Fortunately for Sekulow, it was an easy case to win. The ordinance barred “First Amendment activity” at the airport, presenting clear constitutional problems. And win Sekulow did — in a unanimous decision striking down the measure.

“I left the courtroom feeling like the Beatles must have felt leaving Shea Stadium,” he wrote in 2005.

The victory turned Sekulow, a self-described Messianic Jew, into a crusader for religious expression and a celebrity on the Christian right, a status that has only grown since then. Over three decades, he built a legal and media empire by representing religious groups, antiabortion advocates and other conservative organizations in high-profile court battles.

With televangelist Pat Robertson, Sekulow launched the American Center for Law and Justice — a conservative response to the American Civil Liberties Union — which litigates evangelical causes, often with great success. He has appeared before the Supreme Court on 11 other occasions and has filed numerous amicus briefs in cases related to civil liberties.

Even with Robertson’s backing, you don’t make it before the Supreme Court 11 times without being really good at your job.  Agree or disagree with his political and legal positions, Sekulow has a history of being a very effective advocate.

So what went wrong yesterday? It looks like Sekulow made a few mistakes often made by lawyers, though rarely with so many people watching:

1. He is trying to practice law in a legal area with which he has no experience.  Sekulow may be a skilled constitutional lawyer, especially for religious-freedom cases, but he seems hopelessly out of his depth in defending the President from impeachment or even possible criminal charges.

2. He is way too emotionally attached to his client.  Lawyers, like doctors, have to maintain some degree of professional distance from their clients.  You must advocate for their position in keeping with the law and professional decorum, but taking cases too personally can lead to smuggling drugs to a jailed client, or even providing support to terrorist organizations.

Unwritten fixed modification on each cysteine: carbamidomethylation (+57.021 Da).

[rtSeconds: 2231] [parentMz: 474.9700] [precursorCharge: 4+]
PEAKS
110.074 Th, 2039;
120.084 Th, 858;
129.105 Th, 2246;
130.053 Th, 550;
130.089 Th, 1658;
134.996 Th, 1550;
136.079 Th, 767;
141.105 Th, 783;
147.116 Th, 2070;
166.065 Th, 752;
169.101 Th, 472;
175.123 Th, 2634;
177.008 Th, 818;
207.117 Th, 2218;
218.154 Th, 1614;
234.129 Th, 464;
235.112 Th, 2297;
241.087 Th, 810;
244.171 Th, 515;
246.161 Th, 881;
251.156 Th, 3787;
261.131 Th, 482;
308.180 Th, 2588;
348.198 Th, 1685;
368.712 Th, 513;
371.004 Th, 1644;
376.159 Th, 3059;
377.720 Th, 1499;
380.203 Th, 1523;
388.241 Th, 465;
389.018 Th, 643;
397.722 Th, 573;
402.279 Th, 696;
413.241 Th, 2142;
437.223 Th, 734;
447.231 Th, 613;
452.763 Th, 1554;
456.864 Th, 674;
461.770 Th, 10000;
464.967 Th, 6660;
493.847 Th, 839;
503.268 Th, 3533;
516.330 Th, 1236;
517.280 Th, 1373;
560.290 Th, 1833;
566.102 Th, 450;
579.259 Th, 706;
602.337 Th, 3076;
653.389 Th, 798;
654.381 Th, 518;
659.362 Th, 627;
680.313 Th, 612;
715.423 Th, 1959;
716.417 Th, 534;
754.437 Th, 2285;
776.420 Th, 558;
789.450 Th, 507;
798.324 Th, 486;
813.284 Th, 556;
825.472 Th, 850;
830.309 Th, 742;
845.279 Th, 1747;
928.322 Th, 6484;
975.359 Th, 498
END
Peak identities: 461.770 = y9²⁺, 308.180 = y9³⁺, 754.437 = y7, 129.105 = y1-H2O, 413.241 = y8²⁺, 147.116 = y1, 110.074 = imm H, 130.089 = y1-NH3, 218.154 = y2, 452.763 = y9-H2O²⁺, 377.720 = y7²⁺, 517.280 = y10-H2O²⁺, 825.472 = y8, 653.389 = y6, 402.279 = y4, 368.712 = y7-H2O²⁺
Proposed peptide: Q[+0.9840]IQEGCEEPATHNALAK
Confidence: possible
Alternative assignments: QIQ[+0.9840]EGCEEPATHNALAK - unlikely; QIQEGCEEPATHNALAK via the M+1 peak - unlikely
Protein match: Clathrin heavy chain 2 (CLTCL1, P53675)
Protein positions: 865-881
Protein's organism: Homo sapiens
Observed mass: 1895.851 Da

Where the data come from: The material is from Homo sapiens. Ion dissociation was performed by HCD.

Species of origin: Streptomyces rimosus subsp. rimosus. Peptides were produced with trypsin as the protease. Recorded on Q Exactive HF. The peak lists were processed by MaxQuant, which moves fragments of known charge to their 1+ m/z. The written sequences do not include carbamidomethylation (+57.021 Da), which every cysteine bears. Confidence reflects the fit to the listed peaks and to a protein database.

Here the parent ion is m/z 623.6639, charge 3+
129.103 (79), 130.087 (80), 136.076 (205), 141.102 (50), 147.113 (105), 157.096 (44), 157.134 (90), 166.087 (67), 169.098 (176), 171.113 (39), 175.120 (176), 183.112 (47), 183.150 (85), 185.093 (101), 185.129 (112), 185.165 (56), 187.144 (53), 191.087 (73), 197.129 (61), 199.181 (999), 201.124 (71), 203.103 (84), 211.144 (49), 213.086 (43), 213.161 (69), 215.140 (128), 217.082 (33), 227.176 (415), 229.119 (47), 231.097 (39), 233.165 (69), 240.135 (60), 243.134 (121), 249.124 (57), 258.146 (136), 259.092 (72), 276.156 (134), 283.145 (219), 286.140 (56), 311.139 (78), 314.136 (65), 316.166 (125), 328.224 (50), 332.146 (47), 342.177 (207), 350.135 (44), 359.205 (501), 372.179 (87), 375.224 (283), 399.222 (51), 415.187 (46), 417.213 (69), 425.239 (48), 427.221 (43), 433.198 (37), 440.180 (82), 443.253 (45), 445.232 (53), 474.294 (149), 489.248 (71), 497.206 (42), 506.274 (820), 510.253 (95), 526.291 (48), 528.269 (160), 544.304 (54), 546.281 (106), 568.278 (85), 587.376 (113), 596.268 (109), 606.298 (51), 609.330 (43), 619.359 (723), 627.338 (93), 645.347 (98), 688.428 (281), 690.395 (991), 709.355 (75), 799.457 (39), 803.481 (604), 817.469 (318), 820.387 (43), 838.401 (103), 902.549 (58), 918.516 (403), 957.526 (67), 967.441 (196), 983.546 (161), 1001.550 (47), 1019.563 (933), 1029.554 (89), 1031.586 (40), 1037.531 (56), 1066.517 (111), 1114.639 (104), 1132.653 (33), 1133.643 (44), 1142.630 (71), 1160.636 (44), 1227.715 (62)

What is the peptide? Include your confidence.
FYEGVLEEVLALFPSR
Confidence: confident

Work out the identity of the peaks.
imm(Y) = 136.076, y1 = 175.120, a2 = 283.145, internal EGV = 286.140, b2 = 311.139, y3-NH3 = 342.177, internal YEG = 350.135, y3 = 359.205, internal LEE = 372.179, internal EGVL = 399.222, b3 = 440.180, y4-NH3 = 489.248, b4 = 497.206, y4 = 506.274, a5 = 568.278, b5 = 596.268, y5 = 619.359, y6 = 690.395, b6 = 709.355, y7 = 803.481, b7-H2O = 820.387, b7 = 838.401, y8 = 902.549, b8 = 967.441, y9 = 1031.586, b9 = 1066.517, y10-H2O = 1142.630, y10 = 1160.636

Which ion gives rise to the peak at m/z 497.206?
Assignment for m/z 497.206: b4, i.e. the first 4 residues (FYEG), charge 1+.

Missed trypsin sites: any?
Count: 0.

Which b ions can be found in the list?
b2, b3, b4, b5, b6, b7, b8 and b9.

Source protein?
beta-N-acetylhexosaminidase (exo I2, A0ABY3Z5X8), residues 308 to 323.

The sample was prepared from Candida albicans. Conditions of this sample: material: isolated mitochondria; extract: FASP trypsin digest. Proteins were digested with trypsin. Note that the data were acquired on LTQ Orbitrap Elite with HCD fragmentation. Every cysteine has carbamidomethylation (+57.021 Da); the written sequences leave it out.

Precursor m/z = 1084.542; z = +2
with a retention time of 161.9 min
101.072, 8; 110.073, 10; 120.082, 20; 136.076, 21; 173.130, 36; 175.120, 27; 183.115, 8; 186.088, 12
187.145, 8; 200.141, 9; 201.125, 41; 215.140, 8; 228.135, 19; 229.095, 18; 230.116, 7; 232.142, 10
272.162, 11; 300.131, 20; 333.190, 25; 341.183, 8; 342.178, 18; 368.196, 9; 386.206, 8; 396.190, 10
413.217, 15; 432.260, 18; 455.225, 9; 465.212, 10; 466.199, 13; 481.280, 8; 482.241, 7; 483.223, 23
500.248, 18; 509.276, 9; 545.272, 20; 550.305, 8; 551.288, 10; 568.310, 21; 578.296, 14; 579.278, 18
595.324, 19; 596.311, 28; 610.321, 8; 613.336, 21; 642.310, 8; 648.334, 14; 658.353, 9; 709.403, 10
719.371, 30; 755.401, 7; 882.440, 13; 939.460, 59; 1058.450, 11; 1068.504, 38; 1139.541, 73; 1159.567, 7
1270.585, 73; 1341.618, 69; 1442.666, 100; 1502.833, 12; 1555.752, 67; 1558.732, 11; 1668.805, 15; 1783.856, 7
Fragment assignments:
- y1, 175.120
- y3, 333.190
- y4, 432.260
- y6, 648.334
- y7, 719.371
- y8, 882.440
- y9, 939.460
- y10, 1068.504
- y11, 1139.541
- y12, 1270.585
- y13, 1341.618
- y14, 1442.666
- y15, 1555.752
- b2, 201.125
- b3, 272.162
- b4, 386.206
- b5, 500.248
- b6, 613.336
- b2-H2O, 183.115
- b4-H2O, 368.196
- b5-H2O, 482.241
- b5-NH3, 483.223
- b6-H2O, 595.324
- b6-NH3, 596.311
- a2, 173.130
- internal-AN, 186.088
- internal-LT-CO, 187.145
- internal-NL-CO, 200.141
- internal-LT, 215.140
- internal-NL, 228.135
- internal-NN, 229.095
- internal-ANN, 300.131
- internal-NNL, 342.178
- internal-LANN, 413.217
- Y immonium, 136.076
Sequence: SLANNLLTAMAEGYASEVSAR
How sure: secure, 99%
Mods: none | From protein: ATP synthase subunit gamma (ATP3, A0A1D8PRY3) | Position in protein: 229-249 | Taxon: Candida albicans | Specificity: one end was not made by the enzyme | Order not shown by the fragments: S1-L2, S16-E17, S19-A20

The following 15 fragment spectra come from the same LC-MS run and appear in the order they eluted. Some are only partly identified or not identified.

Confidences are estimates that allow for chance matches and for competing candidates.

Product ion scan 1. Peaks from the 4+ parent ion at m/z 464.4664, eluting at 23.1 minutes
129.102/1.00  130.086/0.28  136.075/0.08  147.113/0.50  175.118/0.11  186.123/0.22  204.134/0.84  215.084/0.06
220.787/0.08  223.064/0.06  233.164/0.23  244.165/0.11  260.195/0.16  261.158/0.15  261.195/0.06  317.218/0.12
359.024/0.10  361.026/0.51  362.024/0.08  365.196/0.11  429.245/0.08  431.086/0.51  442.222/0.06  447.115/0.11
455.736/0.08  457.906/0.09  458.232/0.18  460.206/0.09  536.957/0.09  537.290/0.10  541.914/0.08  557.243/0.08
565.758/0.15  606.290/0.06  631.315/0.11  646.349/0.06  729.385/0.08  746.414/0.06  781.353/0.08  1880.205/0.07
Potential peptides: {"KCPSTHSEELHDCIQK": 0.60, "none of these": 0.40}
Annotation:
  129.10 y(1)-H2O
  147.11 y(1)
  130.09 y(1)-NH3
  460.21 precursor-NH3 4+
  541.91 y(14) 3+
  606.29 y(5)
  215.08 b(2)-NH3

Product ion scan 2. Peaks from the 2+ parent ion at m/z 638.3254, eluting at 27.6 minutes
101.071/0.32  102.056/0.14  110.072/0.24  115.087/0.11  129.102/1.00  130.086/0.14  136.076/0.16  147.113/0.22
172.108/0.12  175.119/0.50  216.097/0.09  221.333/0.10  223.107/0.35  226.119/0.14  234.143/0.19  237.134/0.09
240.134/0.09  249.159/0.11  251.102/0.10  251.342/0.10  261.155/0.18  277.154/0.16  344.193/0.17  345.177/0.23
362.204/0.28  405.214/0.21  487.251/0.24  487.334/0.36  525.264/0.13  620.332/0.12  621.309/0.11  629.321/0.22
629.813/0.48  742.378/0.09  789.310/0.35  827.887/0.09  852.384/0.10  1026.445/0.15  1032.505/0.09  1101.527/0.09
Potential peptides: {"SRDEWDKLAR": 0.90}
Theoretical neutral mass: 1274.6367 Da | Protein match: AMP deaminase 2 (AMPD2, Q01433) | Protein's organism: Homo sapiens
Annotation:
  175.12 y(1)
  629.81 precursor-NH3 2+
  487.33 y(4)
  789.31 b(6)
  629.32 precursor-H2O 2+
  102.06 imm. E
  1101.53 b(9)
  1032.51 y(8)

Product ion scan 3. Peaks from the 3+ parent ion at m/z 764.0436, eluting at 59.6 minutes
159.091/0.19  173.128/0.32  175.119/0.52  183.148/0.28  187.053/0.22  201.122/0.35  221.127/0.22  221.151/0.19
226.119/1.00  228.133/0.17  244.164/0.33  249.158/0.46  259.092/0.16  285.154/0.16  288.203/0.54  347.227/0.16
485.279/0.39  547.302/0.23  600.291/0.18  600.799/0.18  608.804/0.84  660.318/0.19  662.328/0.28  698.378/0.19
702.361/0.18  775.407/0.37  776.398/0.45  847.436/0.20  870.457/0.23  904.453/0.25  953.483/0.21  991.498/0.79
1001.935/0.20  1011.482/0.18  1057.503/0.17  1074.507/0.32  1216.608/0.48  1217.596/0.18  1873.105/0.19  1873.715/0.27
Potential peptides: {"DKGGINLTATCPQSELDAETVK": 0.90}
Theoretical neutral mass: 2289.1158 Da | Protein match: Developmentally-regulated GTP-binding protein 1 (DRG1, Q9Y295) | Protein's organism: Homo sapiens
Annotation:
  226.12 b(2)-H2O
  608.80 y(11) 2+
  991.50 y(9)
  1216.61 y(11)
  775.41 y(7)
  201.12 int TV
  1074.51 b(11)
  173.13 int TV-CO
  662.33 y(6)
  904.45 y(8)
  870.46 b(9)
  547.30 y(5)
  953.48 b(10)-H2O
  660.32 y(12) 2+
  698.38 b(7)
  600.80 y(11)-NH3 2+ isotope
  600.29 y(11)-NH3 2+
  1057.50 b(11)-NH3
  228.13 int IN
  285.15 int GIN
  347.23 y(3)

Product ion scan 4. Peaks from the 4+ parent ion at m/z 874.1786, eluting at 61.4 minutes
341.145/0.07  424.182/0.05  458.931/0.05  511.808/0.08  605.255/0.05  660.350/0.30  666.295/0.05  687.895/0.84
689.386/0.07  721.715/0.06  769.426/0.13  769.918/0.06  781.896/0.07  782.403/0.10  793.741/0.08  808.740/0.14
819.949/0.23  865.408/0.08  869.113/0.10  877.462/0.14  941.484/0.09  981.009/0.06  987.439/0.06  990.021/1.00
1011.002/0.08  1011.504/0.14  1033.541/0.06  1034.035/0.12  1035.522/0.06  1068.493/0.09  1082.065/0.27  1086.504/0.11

Like a depressing number of religious-right figures, Sekulow has practically sold his soul to Donald Trump.  A man who has never lived up to their personal standards, and is a latecomer to their political views, is now the great savior who got them a conservative Supreme Court Justice and promises more victories to come.

Trump’s approval rating is at 38.8% and falling, but he still has the true believers in his corner.  And they seem so personally invested in their hero that they’ll do anything for him, even making themselves look ridiculous and incompetent on television.

Serious question: has anyone ever done business with Donald Trump and come out better for the experience?  Anyone?

Disfellowship of the ring

When a Nova Scotia couple called off their engagement, the husband-to-be asked for the return of an engagement ring which apparently cost as much as two Nissan Micras.  His ex-fiancee refused, and a small claims court adjudicator sided with her:

A woman who broke up with her fiance after a fight over wedding expenses can keep the engagement ring, a Halifax adjudicator has ruled.

Devin Sherrington had sued his would-be bride, Lauren Arbuckle, in small claims court for the 3.25 carat diamond ring, worth as much as $19,000.